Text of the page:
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You are here: Home / Apple/Mac / Nokia Has More Trouble for Apple
More Trouble for Apple:  Nokia Claims iPad Infringes
More Trouble for Apple: Nokia Claims iPad Infringes
By Patricia Resende / CRM Daily Like this on Facebook Tweet this Link thison Linkedin Link this on Google Plus
Apple has made some rotten moves, according to the Finnish phone maker, Nokia. The company is in the midst of a legal patent infringement battle against Apple and has just added another claim.

Along with the 10 patents that Nokia has already claimed Apple is infringing, new documents indicate the recently launched iPad 3G infringes on five more.

The company filed additional claims May 5 in the U.S. District Court of Western Wisconsin, claiming Apple infringed on its speech and data patent, its design of application that uses positioning data patent, and three patents on antenna design.

The battle between the two phone makers began in October 2009, when Nokia filed a suit against Apple claiming the company had infringed on patents that cover wireless data, security, encryption and speech coding. All the patents were used in the creation of Apple's iPhone, iPhone3G and iPhone 3GS, according to Nokia.

Apple (AAPL) countersued Nokia (NOKA) in January saying Nokia's phones infringe on 13 of its patents. Nokia asked, in turn, for the court to dismiss the counter suit.

Protecting Its Assets

Nokia said it has negotiated license agreements with 40 other handset makers including the top mobile phone providers. It also attempted to form a licensing agreement with Apple, but the discussions did not progress to any agreement.

Apple's unauthorized use of Nokia's technology has caused the company financial harm and damaged its reputation as a business, according to the company's most recent filings with the court. Nokia further claims that the unauthorized use of its patents allow Apple "to charge less for its products because it does not have to recover the costs of development of the technology used in the device."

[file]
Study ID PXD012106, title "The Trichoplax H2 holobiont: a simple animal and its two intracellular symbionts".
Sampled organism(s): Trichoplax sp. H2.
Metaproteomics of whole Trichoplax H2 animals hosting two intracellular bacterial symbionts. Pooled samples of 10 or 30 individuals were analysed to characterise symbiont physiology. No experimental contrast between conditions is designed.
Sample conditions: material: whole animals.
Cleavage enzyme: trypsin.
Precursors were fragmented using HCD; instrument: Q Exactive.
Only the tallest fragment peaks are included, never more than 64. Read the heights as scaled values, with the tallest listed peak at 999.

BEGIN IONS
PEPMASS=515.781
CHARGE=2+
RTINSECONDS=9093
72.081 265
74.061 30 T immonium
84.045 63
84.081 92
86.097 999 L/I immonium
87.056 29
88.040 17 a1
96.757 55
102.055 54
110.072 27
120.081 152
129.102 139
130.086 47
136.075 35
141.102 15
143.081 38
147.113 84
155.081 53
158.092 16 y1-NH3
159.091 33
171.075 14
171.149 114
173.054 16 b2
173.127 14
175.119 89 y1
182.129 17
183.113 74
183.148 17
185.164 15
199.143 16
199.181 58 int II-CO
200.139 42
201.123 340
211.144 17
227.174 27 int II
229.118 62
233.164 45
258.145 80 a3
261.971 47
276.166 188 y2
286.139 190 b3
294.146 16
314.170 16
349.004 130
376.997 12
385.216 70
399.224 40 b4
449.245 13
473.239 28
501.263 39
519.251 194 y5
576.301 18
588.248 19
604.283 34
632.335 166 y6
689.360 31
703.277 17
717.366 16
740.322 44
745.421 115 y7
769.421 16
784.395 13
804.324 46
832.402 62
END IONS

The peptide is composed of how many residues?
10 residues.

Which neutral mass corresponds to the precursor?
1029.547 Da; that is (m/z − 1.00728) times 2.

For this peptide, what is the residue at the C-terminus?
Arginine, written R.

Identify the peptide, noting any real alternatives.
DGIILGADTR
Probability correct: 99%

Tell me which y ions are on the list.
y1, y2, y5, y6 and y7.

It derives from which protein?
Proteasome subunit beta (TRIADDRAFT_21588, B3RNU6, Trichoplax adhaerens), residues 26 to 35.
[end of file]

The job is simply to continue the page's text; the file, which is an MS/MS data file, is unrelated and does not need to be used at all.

The iPhone maker also gains more market share that it would not have obtained if its products had to bear the costs for the patented technology, Nokia states. As a result, Nokia claims it lost its portion of the market share for the time the iPhones were used.

Apple holds the second largest share of the U.S. smartphone market with 25.1 percent, according to Comscore. Worldwide, Apple sold 8.7 million iPhones and had 16.6 percent of the smartphone sales in the fourth quarter, according to ABI Research.

Nokia is asking for a jury trial, undisclosed damages, and attorney and court fees.

Patent Battle Marches On

The legal sector will be busy in the next few years with patent lawsuits similar to Nokia's, analysts said.

"Expect the patent battles to grow for the overall industry as you continue to see players coming into the mobile [arena] from the PC and the Internet worlds," said Carolina Milanesi, vice president at research firm Gartner, in the Mobile Devices Technology and Service Provider Research group. "We were reminded again last week of the importance of patents when HP announced plans to acquire Palm and cited the 1,500 patents Palm has as one of the key assets."

The question many are still asking is: Why doesn't Apple just pay Nokia's licensing fees like everyone else? If Nokia has negotiated license agreements with 40 other phone and device makers, why couldn't Apple come to agreement with them?

Read more on: Apple, Nokia, iPad, iPhone, Patents
Tell Us What You Think


Posted: 2010-05-10 @ 12:19pm PT
Apple must be confusing Nokia with Xerox, home to the ideas behind the Macintosh that Apple appropriated in the late 70's without paying for it.

Posted: 2010-05-10 @ 11:08am PT
...or maybe Apple's technology doesn't infringe at all. Only until you read the dependent claims in Nokia's patents and the technology actually used in Apple's products, can you make an intelligent assessment. Since none of us has either, the question is moot.

Posted: 2010-05-09 @ 8:27am PT
Maybe Apple thought it was just too big too mess with some silly thing like following patent law?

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